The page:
Detectives are poring over social media for details that might help them arrest new generation of mobsters who have turned their back on traditional code of discretion
Just when police thought they had finally loosened the Mafia’s historical stranglehold over Sicily, a new generation of brash mobsters is reclaiming the streets of Palermo – and bragging about it on Facebook.
After years when Cosa Nostra luminaries communicated only by hand written notes in code, their youthful successors are making increasingly unabashed online boasts about their wealth, power and contempt for the magistrates hunting them down.
One Palermo mobster, Domenico Palazzotto, 28, who created a Facebook page under a false name, posted photos of himself cruising on motorboats, sitting down to sumptuous lobster and champagne dinners and riding in a limousine.
The rising boss, who called the shots in the Arenella neighbourhood of Palermo, where he allegedly helped run extortion rackets, listed his liking for Neapolitan music and the US singer Kenny Loggins and name-checked an Italian TV series about the Mafia.
Amid crude insults apparently aimed at the police, Mr Palazzotto also swapped messages with an aspiring mobster who asked to be enrolled in his clan.
The boss then adds, “Join my team.. We are the strongest, ha ha ha.”
In a brief video also posted online, one of Palazzotto’s loyal mobsters yells “I am the Godfather,” to which Palazzotto adds the comment, “Well, I am the original.”
However, while the online postings, which were revealed by Italian magazine L’Espresso, are thought to be partly intended to spread fear among the Mafia’s host communities, such flagrant disregard for mafia’s traditional penchant for discretion could also be the mobsters’ undoing.
An investigative source in Palermo told The Telegraph that officers were spending time checking through Facebook to seek out the bosses lurking behind false names.
Salvatore D’Alessandro, a rising mob henchman loyal to Mr Palazzotto, also posted on Facebook under a pseudonym, uploading photos of dinners and boat rides with his boss and described his ambition to move up the organisation’s ranks.
“For the time being I am one of the small sharks hunting in the deep,” he wrote. “But the moment will come when I rise to the surface and will have no pity for anyone.”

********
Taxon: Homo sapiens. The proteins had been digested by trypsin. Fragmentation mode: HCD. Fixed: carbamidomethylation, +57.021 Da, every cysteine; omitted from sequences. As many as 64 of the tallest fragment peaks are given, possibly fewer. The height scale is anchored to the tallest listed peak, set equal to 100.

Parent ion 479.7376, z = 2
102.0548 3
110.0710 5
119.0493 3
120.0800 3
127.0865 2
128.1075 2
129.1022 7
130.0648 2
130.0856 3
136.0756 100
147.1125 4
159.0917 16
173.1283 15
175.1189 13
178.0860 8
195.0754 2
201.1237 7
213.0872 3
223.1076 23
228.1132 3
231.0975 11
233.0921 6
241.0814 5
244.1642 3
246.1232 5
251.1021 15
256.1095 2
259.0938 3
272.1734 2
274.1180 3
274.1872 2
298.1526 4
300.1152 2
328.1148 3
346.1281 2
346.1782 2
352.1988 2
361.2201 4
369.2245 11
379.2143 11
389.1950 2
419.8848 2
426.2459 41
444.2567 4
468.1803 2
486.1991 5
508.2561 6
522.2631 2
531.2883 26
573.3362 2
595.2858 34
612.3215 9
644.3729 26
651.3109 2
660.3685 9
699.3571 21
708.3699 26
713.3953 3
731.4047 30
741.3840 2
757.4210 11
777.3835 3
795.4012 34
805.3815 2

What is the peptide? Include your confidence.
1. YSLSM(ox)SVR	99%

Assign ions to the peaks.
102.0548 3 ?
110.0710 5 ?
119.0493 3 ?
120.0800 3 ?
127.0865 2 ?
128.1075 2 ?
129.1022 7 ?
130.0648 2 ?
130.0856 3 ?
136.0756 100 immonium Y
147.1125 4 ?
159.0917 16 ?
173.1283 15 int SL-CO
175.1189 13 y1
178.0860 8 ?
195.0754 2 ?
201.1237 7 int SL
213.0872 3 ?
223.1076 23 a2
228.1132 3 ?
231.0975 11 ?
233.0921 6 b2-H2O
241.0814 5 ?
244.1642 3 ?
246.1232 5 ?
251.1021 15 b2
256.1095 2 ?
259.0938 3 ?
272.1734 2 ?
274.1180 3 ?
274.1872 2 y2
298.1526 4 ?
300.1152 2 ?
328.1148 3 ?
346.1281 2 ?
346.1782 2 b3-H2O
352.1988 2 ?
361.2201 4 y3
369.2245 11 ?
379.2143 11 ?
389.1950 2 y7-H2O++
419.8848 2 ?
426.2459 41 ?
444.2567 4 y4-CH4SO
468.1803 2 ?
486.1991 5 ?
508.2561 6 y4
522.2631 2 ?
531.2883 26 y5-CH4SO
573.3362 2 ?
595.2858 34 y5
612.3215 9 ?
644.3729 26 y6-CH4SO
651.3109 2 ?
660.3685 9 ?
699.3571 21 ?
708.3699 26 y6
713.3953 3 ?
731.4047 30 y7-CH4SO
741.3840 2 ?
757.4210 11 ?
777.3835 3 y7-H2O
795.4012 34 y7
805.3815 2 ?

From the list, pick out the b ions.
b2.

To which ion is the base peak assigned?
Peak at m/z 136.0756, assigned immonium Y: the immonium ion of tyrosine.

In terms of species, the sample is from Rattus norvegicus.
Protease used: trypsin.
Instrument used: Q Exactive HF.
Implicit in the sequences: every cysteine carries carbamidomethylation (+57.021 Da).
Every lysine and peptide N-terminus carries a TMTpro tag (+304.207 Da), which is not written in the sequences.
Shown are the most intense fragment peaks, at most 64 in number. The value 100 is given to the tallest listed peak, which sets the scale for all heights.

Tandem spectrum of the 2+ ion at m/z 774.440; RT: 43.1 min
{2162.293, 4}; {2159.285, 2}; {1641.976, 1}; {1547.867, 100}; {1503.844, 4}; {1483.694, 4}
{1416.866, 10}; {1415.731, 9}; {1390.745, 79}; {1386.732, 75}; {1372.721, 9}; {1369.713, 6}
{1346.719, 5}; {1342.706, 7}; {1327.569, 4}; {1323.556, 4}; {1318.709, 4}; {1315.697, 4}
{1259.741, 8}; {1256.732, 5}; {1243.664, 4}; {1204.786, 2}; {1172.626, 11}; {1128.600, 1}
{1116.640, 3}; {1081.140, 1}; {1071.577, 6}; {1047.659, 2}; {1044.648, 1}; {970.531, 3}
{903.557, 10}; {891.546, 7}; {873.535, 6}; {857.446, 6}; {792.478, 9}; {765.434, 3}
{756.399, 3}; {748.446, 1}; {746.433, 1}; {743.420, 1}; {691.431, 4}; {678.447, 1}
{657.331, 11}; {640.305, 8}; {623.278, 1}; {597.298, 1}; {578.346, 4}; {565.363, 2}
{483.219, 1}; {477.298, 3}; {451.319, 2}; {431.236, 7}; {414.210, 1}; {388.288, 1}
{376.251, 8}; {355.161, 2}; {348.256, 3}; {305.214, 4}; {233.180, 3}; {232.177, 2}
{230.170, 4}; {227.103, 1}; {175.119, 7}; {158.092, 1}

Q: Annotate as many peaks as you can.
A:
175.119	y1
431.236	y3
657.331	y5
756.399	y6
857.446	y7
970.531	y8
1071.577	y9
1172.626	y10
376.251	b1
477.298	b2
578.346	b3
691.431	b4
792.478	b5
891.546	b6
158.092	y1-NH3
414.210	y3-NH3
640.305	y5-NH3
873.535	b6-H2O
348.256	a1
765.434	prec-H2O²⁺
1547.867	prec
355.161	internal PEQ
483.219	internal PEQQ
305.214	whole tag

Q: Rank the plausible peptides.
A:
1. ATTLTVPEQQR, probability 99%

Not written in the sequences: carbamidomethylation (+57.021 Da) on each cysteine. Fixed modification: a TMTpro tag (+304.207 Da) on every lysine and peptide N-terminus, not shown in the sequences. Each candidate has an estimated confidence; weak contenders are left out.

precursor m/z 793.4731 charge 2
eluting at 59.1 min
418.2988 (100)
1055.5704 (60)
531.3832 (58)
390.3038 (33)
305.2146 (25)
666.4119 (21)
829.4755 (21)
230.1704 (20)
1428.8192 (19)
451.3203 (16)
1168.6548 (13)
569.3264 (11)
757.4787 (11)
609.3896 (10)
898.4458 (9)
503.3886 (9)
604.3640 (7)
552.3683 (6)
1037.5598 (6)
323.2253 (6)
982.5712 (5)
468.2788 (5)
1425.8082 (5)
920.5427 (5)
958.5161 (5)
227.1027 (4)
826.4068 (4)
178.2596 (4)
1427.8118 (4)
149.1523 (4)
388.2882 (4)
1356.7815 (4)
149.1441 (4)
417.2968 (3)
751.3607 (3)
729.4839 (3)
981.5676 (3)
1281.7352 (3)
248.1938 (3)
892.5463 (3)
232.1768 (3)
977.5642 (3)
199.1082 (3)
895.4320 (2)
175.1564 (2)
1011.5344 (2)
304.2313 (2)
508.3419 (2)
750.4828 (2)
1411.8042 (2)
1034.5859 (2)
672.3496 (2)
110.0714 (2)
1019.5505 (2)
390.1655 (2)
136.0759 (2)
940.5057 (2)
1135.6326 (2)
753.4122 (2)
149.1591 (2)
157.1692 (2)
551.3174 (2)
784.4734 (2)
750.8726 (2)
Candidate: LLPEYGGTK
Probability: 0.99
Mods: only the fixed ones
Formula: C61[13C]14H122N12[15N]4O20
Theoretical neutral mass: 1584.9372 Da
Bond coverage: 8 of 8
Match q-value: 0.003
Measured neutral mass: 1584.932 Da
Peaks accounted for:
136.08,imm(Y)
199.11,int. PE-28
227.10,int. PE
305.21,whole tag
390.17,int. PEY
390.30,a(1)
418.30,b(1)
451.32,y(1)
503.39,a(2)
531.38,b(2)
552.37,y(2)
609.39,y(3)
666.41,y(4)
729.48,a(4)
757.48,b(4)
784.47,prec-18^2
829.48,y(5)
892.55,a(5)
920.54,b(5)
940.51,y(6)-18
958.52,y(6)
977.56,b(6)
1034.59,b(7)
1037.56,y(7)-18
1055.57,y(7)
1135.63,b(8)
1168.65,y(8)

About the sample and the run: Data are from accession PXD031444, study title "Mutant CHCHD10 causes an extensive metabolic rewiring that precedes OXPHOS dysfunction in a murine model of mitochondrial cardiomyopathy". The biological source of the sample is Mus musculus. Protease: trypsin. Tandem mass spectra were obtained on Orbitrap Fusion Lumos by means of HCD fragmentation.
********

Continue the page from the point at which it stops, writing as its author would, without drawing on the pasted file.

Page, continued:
The investigative source, who declined to be named, said the mob was “pushing to make a comeback in Palermo”, following years when the ranks of Mafiosi were decimated by arrests. But the new generation, the source added, could not be more different to its predecessors.
“Going online would have been unthinkable for the old guard,” the source said. “They lived in farm houses and existed on bread, cheese and vegetables grown there, without using phones and relying on ‘pizzini’ (handwritten notes) to get their orders out.
“The new generation are using Facebook, texts and WhatsApp to show that they are going to the best discos, beaches and restaurants, because they believe that is key to earning respect. The problem is that makes you traceable and they are getting arrested.”
“There is a new generation of Mafiosi in Palermo,” said a Sicily-based magistrate who also declined to be named, “but they have yet to prove they have the quality of their predecessors.”
Mr Palazzotto was among 95 mobsters rounded up in June in Palermo in an operation dubbed ‘Operation Apocalypse’ aimed at decapitating the city’s new Mafia leadership. Police said they had put a temporary stop to vote rigging, extortion and drug trafficking operations as well as the laundering of ill gotten cash through betting shops. More importantly, officers said they had halted a bid to pull together scrapping clans across the city into a more compact criminal empire, harking back to the leadership of Toto Riina, the “boss of bosses” jailed in 1993.
Investigators alleged a key figure in the rebirth was Mr Palazzotto’s cousin Gregorio Palazzotto, 37, who was issuing orders despite being in jail.
A keen user of Facebook, Gregorio used the site to insult Mafia turncoats who gave evidence to get out of jail, writing “I have no fear of handcuffs, but I am afraid of those who start singing to get out of them.” In other messages he demanded an amnesty for prisoners to end prison overcrowding.
He also posted loving messages to his wife, pasted onto a background of an image of jail cells, writing in one: “If my heart was a jail, you would be condemned to a life sentence.”
His wife wrote back: “My love, I am here to support you,” and “When this nightmare is over, you will start to live again.”
In another message, in which she superimposed the image of a wedding behind bars, Pallazzotto’s wife wrote, “These bars will not divide us and will make our love stronger.”
As police get wind of Facebook bragging by Mafiosi, a more time honoured means for the mobsters to show off their power, involving Cosa Nostra’s venerable links to the Catholic Church, resurfaced in Palermo last week.
During one of the religious processions that frequently wind their way through the city, volunteers carrying a statue of a Madonna briefly set it down outside a funeral parlour owned by the family of Alessandro D’Ambrogioin, a jailed Mafia boss, what was viewed as a sign of respect.
During the pause outside the shopfront, where D’Ambrogio held mob summits, local children were lifted up to kiss the statue.
The incident recalled a similar, suspicious pause in a procession in Calabria last month near the home of jailed Calabrian boss Peppe Mazzagatti, which prompted outrage in the wake of Pope Francis’ call for mobsters to be excommunicated.